John said...

The great critique of freedom made ever since the 18th century has been that if people were truly free they would be drunken layabouts convinced that someone else ought to feed them, house them, and solve the world's problems. Only the discipline imposed by rigorous, demanding institutions, starting with the patriarchal family, can create the citizens society needs to flourish. Sometimes I worry that there is some truth in this.

Meanwhile I note that some of our contemporaries, especially conservative Catholics, are worried that the freedom not to have children will lead to the slow disappearance of the species. Which strikes me as a very distant prospect, but anyway that's what they say.

David said...

I would agree there is "some truth" in the arguments of the stern-path-of-duty types who advocate discipline imposed by institutions. A problem with it is that it seems quite possible that, while freedom leads some to be layabouts, others find hard work, at least in the service of aspiration and ladder-climbing, quite congenial. The result is that it often seems that discipline-imposing institutions exist less to supply society's straightforward material needs, than to provide a lightening rod for the resentment between the aggressive and insistent, on the one hand, and the drunken layabouts, on the other.

G. Verloren said...

It's an old psychological response - the truly powerless crave any scrap of control, and so even the act of submitting to the will of others can feel empowering, because it is chosen "willingly".

In my youth, I was quite familiar with the notion, as I was always being made to conform in ways that struck my precocious mind as logically absurd or simply unfair. When forced to recite the Pledge of Allegiance in school, I at first would simply stand, place my hand on my collar bone, and not speak. Among the crowd, I went unnoticed.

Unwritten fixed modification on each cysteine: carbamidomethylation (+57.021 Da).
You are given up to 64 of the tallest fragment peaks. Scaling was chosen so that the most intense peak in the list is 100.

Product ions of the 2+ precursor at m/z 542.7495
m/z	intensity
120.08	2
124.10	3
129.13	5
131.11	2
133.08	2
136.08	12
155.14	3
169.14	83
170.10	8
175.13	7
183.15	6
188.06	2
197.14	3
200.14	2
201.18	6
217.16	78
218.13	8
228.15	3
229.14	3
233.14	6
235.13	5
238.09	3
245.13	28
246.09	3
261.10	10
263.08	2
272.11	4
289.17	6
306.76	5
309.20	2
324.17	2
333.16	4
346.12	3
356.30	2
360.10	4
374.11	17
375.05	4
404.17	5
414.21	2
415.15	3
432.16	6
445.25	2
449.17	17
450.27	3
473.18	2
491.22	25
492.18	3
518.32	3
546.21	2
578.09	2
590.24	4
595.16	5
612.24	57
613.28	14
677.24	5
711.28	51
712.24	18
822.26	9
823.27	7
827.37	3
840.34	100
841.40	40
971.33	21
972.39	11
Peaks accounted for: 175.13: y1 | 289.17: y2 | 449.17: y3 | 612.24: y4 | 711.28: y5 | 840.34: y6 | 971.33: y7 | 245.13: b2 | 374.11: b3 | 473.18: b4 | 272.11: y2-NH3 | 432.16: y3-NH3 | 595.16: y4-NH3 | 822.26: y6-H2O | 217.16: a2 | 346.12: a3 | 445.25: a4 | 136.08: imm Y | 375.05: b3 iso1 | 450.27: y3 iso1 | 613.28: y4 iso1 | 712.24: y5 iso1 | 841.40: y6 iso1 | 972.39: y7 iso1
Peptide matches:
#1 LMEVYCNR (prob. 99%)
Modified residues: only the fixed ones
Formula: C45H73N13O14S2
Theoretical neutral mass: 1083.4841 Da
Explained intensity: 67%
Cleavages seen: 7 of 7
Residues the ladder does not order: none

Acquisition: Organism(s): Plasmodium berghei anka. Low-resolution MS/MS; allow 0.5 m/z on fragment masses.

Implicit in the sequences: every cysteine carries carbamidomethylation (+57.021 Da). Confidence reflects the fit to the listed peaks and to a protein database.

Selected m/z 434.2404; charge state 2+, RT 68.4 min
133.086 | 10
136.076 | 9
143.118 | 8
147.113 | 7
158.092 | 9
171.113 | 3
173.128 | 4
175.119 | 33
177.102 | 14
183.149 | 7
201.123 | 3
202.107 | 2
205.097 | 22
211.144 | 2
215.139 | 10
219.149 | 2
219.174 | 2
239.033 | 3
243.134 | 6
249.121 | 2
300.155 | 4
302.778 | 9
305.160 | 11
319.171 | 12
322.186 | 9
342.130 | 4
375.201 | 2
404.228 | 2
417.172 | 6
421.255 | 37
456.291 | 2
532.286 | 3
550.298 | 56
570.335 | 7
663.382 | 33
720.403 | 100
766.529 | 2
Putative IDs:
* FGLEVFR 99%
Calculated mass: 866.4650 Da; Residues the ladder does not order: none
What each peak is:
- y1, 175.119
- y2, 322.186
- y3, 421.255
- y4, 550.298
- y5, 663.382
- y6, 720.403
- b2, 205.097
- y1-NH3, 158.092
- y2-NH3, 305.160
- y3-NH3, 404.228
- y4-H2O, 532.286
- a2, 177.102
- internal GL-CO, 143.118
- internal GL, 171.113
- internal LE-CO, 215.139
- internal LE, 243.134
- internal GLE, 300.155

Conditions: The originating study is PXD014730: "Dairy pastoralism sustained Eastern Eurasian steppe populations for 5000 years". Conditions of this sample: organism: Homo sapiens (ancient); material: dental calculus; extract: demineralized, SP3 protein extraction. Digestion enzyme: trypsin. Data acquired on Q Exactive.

Eventually this was discovered and I was punished, with the promise of more if I did not comply. So I took it upon myself to learn the pledge in German over the weekend, and when made to recite it, took great joy in the shock and confusion it sparked. Unsurprisingly this choice of language was deemed unacceptable, as "This is not Germany", to which I glibly responded that "Yes, unlike Germany we don't have an official language." Predictably I was punished again.

This sort of thing went on for awhile - I kept coming up with different ways to comform to the letter of the law while flaunting the spirit, finding new subtle ways to adapt every time the goalposts were moved and the rules made more specific and exacting.

I tried explaining my situation through reason - that I was not a patriot or a nationalist, and I did not offer my allegiance to any flag; that I was attending a school in order to learn, not a political rally in order to help create propaganda; that it is inherently absurd to forcibly exact a pledge of allegiance which is meant to be voluntary; - my arguments were, naturally, ignored.

All that mattered in the end was that I comply to the demand of creating the correct series of movements and vocalizations. The meaning behind them didn't matter. My intention didn't matter. And so eventually, tired of the whole ridiculous farce dragging on despite all logic, I just started muttering the proper sounds while internally shouting my defiance in the expanses of my mind. The school year ended after awhile, and the next year we were no longer required to perform the pledge, and I haven't spoken the words since.

In the end, I suppose they won - they got me to submit, despite my wishes not to, and that was all they really wanted. Their punishments got too taxing to bear; they made resisting too difficult to be worth it. It came to a point where it was simply easier for me to resist silently than vocally - to give the appearance of acceptance when all they had truly earned was my obedience.

But when you are powerless, what other options do you have? You can't win, so it comes down to three choices. Submit willingly, resist openly, or straddle the line.

pootrsox said...

"G. Verloren said...

It's an old psychological response - the truly powerless crave any scrap of control, and so even the act of submitting to the will of others can feel empowering, because it is chosen "willingly"."

Perhaps because I cannot imagine voluntarily accepting the assorted limitations on women that are part of Islamic practice-- but I find this explanation far more satisfying than "it frees me."

Also, your story re the Pledge is brilliant!